Just after Christmas, two Chinese destroyers and a supply ship left their base in southern China to make the long voyage to Somalia, there to protect Chinese-flagged vessels from pirate attacks. Headed by a Rear Admiral, the PLA Navy flotilla marks the first overseas maritime deployment by China since the 1500s. It also marks a new era in Chinese security activity outside its borders. The Obama administration and America's allies must now take into account China's ability to protect its overseas interests. This may fundamentally change U.S. maritime strategy in the coming years.

The Chinese decided to act after several of their ships were attacked and held for ransom, a fate shared by more than 40 vessels last year that entered the pirate infested waters around Somalia and the Gulf of Aden. Since last week, the Chinese have escorted at least seven ships from Hong Kong and the mainland, and have received requests to aid over a dozen more.

The real reason the PLA Navy's flag now flies off the Arabian peninsula is the continuing failure of the international community to engage and effectively respond to the pirate attacks in that region. After a year of attacks, only in the past few weeks have European navies actually begun to confront the threat there to shipping, it was only in December that the United Nations passed a Security Council resolution authorizing the use of force against pirates operating at sea and on land, if necessary. Yet it has all been too little too late, and now the Chinese navy is taking its place beside the American, Indian, and Russian navies as a major regional player.

Beijing has promised that its mission will abide by U.N. guidelines, but also said that its vessels will stay as long as necessary to protect Chinese ships. The mission therefore provides the Chinese with an unparalleled opportunity to gain experience in long-term, overseas deployments, as well as numerous chances to learn from more tested, better equipped navies already operating in the Gulf.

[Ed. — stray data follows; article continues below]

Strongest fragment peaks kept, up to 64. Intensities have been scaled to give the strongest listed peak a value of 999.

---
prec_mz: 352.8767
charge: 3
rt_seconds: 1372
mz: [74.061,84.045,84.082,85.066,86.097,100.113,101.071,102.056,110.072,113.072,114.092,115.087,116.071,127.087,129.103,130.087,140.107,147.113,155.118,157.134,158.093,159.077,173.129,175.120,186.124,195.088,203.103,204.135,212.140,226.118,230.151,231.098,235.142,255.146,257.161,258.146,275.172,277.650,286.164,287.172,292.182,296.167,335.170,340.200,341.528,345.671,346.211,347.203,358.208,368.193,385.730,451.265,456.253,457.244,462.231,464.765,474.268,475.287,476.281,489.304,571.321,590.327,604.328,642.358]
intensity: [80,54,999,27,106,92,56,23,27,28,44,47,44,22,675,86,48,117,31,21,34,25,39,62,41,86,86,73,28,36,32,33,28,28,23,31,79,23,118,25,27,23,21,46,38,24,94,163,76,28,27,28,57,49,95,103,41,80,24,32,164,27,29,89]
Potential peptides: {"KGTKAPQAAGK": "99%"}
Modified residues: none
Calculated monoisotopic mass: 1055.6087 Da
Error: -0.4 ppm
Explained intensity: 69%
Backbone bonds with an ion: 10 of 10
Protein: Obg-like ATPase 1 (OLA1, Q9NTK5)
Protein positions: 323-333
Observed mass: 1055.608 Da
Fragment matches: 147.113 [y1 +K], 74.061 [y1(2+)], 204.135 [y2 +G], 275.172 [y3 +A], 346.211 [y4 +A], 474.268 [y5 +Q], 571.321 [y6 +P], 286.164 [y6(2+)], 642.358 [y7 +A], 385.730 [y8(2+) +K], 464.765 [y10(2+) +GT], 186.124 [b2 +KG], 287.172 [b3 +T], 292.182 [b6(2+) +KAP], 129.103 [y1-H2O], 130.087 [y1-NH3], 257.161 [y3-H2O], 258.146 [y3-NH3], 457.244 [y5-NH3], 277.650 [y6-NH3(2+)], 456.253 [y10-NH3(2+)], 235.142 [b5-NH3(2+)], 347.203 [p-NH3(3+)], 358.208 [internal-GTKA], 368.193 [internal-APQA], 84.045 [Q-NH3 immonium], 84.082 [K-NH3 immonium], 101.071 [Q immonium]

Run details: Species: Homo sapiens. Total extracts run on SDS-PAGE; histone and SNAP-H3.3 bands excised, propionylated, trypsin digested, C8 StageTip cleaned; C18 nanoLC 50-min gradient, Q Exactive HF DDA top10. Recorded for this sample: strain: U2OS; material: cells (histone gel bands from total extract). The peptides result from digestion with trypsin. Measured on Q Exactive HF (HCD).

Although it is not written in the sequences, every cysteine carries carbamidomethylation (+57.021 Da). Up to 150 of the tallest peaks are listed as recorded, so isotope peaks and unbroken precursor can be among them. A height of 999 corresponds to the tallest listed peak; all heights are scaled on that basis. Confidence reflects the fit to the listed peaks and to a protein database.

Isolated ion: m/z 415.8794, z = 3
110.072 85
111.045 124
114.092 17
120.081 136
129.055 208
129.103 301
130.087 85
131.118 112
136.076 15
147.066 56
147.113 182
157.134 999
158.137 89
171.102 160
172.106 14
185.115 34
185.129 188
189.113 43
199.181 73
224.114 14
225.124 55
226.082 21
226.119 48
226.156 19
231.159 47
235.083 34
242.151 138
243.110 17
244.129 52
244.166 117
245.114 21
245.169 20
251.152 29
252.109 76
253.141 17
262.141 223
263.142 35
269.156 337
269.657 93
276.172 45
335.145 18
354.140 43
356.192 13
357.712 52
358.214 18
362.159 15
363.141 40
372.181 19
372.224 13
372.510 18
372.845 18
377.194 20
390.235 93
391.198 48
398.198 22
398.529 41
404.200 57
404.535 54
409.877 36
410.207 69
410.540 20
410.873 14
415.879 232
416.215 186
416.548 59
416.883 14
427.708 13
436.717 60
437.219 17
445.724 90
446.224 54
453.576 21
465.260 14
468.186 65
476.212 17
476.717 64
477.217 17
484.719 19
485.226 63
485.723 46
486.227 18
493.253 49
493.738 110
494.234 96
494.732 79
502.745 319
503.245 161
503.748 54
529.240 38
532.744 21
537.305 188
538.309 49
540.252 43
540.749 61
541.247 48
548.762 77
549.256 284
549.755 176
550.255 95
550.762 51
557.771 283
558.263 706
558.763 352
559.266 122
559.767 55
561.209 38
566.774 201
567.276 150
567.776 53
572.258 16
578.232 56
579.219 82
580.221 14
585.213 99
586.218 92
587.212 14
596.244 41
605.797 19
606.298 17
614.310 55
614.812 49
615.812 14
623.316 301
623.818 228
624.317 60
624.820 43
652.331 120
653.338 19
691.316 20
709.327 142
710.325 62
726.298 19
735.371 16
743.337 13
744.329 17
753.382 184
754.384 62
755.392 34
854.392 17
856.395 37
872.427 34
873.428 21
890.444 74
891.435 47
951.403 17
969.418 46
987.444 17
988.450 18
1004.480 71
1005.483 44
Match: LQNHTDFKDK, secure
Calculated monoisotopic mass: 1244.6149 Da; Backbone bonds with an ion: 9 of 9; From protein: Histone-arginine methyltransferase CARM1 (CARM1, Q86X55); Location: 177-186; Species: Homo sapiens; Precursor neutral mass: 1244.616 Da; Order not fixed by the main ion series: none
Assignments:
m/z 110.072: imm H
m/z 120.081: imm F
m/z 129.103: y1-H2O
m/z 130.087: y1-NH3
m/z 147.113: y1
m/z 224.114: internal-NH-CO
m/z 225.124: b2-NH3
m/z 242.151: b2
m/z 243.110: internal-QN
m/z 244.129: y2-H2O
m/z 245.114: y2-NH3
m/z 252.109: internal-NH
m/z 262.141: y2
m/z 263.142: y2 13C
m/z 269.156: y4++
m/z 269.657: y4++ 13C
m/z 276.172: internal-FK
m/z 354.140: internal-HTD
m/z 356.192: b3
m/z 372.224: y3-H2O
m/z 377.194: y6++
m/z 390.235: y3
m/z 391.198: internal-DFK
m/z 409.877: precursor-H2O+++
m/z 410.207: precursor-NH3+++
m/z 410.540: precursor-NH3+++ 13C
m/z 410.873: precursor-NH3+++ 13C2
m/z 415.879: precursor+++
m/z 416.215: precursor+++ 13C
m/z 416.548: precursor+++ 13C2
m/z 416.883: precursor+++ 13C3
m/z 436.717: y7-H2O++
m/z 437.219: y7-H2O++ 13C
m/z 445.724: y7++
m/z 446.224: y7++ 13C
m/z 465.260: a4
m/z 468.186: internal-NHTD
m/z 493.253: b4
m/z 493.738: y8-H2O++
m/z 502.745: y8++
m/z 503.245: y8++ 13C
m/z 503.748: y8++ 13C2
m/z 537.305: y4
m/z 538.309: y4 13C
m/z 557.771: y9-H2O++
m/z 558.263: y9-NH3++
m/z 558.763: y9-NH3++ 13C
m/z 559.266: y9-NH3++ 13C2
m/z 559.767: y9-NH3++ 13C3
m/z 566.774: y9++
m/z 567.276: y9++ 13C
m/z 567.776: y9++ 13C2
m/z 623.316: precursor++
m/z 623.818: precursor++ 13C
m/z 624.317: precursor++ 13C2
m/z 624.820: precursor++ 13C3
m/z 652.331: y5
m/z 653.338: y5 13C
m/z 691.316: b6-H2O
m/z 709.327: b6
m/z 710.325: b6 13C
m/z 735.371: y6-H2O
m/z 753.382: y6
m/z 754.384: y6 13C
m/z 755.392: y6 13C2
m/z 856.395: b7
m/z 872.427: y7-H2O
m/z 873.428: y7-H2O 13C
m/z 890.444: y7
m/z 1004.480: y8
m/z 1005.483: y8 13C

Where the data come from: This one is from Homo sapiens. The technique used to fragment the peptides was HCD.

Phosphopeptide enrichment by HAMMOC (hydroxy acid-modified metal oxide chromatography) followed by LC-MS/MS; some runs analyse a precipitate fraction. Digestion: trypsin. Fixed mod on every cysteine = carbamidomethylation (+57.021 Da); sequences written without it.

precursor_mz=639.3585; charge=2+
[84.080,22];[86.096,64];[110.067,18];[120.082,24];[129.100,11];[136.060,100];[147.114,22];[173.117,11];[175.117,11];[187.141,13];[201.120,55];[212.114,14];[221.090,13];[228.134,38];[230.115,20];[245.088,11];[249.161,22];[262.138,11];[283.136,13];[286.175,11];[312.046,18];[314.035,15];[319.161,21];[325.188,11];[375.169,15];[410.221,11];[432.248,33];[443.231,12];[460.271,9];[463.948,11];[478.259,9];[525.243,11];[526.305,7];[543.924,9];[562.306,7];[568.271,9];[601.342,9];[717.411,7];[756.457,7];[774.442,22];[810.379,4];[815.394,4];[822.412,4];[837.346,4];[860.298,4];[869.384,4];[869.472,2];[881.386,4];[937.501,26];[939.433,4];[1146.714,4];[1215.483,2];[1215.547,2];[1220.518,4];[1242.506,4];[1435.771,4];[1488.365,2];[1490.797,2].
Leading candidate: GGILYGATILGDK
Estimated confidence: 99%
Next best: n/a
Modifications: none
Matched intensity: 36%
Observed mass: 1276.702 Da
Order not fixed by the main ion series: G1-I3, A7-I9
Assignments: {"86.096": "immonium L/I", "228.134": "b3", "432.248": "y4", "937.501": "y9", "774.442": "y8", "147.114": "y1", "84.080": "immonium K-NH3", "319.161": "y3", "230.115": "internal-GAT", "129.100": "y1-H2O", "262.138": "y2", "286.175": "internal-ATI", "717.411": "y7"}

On the face of it, that should be nothing to worry about. However, the naval deployment must also be seen in light of China's steady expansion of maritime interests in Asia, including the so-called "string of pearls": a network of bases, ports, and other facilities stretching from the East China Sea all the way to the Arabian Sea.

Whether it be the Gwadar naval base in Pakistan or the Woody Island Airfield in the South China Sea's Paracels Islands, the Chinese are gaining access to strategically important facilities that sit astride the world's major trade routes.

In addition to this forward presence, the PLA Navy has committed itself to developing its naval capabilities as a vital component of China's "comprehensive national power." This includes the intention to build at least one, but maybe as many as five, aircraft carrier groups. Already, China's fleet of 55 submarines is larger than that of any other nation in the region, and has the capability of transiting key transport corridors.

All this means that the United States must now actively incorporate Chinese capabilities into its strategic planning. The preferred approach would be to work with Beijing on issues of common interest, such as the piracy problem. But so far the Chinese seem unwilling to provide the types of public goods, in this case protection of non-Chinese vessels, which the U.S. Navy has routinely provided for decades. China's overseas activities are limited to its own interests, and that could lead to political tension between China and other maritime powers.

In addition, Washington has to consider the effect of China's new capabilities on its allies and friends in maritime Asia. The Taiwanese, Japanese, South Koreans, Singaporeans, and Australians all watch China's maritime growth warily. Tokyo hopes to send its own naval vessels to the Horn of Africa, and is feeling greater pressure to do so because of the Chinese expedition. An intensified naval race could be extremely destabilizing to Asia, but the only way to avoid one is to figure out a way to have China scale back its activities, which is unlikely, or formalize China's participation in maritime multilateral initiatives.

That is going to require innovative thinking on the part of the Obama administration, which must above all assure America's friends that the U.S. Navy will retain its maritime superiority across the region. As China just proved, any vacuum will be filled, and not always in ways that lead to long-term stability.

Michael Auslin is a resident scholar at the American Enterprise Institute.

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